MFC review: What’s new in the world of mfc/nanocellulose?

Ole Martin Kristiansen | November 15, 2016

A lot is happening in the world of microfibrillated cellulose and nanocellulose these days. One hot topic is new, engineered materials with MFC. As an example, our blog post on safer batteries with MFC sees a lot of interest, and the ability for MFC to enter into composite materials is an expanding field.  In this week’s post, I will try to give you an update on what’s happening with MFC (and nanocellulose) out there, with a focus on the interesting application fields of materials/composites and water purification.

Development made in nanocellulose wood floors that generate electricity

Researchers at the University of Wisconsin-Madison have come up with the idea of generating electricity from your floor (!). The general idea is to have a flooring which is charged and to generate electricity by converting footsteps from people walking on the floor. Sounds interesting if you ask me, particularly when talking about changing pricing on electricity to spot pricing (especially in markets like Norway where this is rather new). The researchers at the UW-Madison believes that the power created by the charged nanocellulose can be harnessed to power lights or to charge batteries.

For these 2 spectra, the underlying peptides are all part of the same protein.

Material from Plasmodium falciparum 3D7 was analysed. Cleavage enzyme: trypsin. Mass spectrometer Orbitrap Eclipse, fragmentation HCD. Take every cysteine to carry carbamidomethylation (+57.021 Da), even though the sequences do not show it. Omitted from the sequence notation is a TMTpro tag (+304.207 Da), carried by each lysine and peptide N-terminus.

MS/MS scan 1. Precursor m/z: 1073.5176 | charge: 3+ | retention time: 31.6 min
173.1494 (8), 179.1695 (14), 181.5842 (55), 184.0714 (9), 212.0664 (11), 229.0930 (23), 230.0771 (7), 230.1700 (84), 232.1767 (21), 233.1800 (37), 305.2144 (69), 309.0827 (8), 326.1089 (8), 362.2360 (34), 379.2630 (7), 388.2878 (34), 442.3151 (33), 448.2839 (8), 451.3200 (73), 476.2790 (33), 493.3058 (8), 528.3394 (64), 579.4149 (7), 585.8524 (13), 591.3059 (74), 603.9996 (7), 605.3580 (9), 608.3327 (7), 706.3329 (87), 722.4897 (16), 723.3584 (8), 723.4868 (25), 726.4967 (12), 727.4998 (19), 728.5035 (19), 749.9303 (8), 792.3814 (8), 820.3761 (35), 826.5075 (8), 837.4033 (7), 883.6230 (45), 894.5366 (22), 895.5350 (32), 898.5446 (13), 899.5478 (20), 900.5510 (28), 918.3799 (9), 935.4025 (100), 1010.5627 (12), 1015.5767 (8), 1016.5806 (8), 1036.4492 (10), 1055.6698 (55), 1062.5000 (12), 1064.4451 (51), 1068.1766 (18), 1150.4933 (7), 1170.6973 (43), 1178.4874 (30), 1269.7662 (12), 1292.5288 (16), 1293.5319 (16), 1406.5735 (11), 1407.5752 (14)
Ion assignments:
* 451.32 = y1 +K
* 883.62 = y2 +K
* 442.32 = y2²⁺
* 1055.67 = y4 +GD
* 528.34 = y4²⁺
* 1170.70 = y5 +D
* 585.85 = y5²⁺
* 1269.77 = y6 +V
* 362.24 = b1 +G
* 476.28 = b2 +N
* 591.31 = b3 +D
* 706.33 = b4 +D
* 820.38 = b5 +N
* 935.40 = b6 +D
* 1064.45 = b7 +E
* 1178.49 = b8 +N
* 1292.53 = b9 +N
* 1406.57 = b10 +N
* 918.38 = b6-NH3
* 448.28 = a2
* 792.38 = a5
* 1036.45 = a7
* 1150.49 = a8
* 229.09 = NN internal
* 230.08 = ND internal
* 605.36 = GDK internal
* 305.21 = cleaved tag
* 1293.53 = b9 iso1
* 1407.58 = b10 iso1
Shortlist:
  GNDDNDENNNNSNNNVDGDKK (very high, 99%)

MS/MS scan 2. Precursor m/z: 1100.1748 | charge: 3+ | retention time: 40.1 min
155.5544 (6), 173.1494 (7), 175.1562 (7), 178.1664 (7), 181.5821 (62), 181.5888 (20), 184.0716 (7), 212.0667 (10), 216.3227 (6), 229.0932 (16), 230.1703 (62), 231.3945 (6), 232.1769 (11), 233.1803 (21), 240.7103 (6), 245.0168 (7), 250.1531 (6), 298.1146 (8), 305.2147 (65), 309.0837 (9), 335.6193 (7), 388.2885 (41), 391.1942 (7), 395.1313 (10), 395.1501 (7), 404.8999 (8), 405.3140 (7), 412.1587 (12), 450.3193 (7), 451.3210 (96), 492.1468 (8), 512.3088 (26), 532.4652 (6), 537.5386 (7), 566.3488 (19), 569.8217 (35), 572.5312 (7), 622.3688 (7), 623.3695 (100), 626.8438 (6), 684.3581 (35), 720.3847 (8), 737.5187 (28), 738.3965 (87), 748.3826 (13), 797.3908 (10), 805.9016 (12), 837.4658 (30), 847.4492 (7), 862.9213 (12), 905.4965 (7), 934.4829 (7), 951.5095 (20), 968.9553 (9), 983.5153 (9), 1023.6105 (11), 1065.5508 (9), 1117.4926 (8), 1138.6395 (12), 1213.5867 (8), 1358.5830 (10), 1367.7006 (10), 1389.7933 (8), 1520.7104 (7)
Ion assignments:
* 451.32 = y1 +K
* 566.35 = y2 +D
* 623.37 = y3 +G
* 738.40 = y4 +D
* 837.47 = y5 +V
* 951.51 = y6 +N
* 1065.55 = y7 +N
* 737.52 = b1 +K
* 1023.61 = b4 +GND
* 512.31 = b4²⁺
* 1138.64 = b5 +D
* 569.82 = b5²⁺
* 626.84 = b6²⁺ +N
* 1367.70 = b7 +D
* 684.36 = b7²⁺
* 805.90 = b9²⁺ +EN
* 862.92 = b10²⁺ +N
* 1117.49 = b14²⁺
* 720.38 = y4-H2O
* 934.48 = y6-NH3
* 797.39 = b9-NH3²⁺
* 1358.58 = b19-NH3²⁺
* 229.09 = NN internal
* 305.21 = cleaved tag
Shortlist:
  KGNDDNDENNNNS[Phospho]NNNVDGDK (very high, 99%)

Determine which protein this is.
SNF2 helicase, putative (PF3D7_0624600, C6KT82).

Using sunlight for simple water purification: bio foams with bacterial nanocellulose

Researchers at the Washington University have found a way of using sheets of graphene oxide and bacterial cellulose to obtain clean and drinkable water. They use sunlight to power this process by heating water to purified steam and then collecting this. Sounds like a good idea this one too, but isn’t sunlight quite inefficient in such a process? Yes, the researchers say, but they have found a way of heating only the relevant surface of evaporation. Fascinating stuff and they use bacterial nanocellulose (BC) to do this. The light absorbing graphene oxide/nanocellulose mix at the top will capture the heat from the light, whereas bacterial cellulose draws water from underneath while shielding it from the heat above. They state to use the BC to “transport the bulk to the evaporating surface”. We may see some interesting approaches on water purification there.

These were just examples how MFC could be utilized in engineered, smart composites that can contribute to better everyday life. What else would you think we could do with MFC?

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Written by:

Ole Martin Kristiansen

Ole Martin is the Marketing Manager of Exilva in Borregaard. He holds a bachelor's degree in Media Management and has been with the company since 2017.